We could also have built some major new national institutions, like a Museum of Modern Art and a home for the Royal Ballet in London. Instead these things have happened piecemeal, if at all. So far there is not one major building to show for all that new money.

It has also unleashed the danger of white elephants going up and, even more, of things that cannot be maintained. There is no truth, for instance, in the notion that a new or renovated building is cheaper to run - we're told the Opera House will need its grant doubled when it finally opens. And how are the British Museum and the vast new empire of the Tate going to man all those acres of new galleries? And will there be enough product to fill all those spaces?

Thatcher and the Lottery have also changed radically the people who make the top of these areas of largesse. In the old days it used to be those who actually knew about the subject or were from the world of academe. Now the ability to raise money and work the financial labyrinth are the prime sought-after attributes and the only expanding staff areas are those dedicated to sponsorship and fund-raising.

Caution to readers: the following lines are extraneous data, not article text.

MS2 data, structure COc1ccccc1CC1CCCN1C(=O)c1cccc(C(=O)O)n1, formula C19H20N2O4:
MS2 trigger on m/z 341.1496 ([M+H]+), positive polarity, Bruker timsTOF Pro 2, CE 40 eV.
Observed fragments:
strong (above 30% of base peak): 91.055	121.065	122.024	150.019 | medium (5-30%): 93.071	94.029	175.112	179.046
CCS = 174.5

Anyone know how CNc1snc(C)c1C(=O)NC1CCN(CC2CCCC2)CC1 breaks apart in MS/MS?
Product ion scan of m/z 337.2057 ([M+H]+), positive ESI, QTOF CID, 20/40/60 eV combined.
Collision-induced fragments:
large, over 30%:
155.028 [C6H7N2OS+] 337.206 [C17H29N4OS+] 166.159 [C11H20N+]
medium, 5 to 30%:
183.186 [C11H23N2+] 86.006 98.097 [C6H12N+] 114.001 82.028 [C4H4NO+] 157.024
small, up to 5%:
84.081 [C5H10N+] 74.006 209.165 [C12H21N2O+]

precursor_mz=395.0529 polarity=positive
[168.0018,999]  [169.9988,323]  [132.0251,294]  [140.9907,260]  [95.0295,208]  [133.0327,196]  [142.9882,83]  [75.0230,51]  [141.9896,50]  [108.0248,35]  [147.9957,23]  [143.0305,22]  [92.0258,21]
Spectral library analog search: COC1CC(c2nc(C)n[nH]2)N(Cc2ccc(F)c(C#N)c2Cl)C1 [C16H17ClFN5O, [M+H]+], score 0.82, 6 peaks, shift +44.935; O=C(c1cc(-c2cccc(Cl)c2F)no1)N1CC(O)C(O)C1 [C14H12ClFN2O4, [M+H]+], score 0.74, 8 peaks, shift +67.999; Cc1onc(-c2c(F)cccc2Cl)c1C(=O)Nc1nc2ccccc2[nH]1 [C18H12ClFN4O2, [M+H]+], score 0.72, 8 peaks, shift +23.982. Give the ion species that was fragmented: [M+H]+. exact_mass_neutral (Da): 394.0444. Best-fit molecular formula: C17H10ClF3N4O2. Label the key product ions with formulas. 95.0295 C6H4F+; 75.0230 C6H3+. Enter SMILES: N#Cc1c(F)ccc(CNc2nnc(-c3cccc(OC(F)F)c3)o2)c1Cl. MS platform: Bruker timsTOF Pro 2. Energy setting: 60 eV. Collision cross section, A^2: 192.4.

Looking back over the last four years there are those who have done extremely well on the pickings. They are the army of architects, designers, surveyors and accountants who have reaped a fortune in consultancy fees both from the Lottery organisations and from the luckless institutions who have often bled themselves financially while putting schemes together for submission. The Arts Council pays pounds 250 a day, others pounds 500.